The post-crisis revival in the business of bundling new mortgages into bonds without government backing and then selling them to investors is petering out. Issuance has dropped to $1.6 billion this year from more than $6 billion in the first five months of 2013 and is a speck of the $1.2 trillion that was sold annually during the U.S. housing boom of the 2000s.

“It’s just barely alive,” Moore, who worked at First Boston Corp. in the 1980s as the market was being created, told an audience of mortgage executives in New York last week.

Six years after the private mortgage-backed securities market came to a halt as it sparked a global seizure in credit, Wall Street hasn’t figured out how to regain its place in a $9.4 trillion housing-finance system lawmakers are trying to rebuild. While home buyers are being served by government programs and bank lending, a fuller revival of the market may eventually be needed to keep borrowing costs low and expand credit.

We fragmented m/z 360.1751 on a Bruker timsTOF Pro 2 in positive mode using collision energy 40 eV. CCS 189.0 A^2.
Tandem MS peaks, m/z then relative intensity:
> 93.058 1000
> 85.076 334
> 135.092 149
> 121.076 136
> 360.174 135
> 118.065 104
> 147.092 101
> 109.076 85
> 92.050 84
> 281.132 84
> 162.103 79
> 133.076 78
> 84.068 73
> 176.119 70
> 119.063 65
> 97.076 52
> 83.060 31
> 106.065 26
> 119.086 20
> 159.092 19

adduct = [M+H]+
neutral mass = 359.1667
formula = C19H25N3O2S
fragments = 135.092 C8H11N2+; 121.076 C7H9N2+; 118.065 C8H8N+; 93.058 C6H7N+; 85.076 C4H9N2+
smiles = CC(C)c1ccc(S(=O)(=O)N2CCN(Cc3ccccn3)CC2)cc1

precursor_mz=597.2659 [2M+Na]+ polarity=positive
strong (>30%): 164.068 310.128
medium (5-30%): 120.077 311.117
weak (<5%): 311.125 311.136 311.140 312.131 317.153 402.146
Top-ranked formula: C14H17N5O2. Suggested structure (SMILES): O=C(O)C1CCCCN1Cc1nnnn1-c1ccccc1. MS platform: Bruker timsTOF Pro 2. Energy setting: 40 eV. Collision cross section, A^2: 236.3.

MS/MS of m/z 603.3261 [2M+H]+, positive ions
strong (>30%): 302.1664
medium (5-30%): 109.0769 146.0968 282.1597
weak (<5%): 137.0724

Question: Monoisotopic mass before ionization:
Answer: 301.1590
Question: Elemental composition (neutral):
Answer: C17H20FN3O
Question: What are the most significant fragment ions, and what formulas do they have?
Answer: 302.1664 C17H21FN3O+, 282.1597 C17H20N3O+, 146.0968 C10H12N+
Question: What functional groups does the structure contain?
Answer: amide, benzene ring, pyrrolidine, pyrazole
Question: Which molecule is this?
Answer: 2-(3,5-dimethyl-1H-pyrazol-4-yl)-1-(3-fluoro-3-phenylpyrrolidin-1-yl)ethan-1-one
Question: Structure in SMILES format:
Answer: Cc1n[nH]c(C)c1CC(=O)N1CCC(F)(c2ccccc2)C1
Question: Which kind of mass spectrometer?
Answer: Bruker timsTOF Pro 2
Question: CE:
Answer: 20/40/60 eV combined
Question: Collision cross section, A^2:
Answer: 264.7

Lack of Optimism

Moore’s lack of optimism about the current state of a business known as non-agency mortgage securitization was echoed widely at the Mortgage Bankers Association conference last week that focused on the secondary market for home loans.

While lenders are hoping the market can rebound in the near-future, “Vegas is taking odds on that,” said Eric Kaplan, a managing director at mortgage company Shellpoint Partners LP, which is backed by Lewis Ranieri, a pioneer of home-loan securities.

The Federal Housing Finance Agency’s acting inspector general, Michael P. Stephens, said the non-agency market is “almost totally dormant,” citing a failure to restore investor trust after an era of “fraud and deceit.”